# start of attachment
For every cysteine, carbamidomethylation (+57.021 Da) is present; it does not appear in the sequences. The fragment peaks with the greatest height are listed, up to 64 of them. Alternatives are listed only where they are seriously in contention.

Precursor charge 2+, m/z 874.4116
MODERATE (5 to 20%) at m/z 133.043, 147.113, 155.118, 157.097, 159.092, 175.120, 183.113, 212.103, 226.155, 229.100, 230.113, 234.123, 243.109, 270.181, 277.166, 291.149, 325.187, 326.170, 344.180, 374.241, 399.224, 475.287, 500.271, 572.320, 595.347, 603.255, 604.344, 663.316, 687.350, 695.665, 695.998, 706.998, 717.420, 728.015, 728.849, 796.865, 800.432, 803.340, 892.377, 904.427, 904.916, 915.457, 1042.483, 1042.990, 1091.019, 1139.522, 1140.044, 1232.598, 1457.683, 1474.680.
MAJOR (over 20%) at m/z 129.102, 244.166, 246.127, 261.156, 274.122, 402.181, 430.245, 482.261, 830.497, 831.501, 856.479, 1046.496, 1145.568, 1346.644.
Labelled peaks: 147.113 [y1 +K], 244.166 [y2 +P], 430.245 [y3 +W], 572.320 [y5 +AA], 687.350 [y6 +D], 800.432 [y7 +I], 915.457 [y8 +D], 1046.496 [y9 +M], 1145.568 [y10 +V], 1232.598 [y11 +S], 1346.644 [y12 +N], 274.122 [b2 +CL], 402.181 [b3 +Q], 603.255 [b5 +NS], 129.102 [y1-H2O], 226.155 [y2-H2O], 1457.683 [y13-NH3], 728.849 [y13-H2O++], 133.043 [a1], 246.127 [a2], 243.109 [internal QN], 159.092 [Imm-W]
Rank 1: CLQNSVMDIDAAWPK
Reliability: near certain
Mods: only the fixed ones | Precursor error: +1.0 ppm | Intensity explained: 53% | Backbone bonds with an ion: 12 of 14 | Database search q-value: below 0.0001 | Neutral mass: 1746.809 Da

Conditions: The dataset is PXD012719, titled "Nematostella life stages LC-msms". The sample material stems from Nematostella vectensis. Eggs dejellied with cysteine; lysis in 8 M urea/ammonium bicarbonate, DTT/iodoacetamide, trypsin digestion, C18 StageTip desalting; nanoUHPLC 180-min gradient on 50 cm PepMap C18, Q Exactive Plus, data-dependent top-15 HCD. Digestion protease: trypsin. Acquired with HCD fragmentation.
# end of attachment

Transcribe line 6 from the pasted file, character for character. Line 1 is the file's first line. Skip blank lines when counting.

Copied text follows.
Rank 1: CLQNSVMDIDAAWPK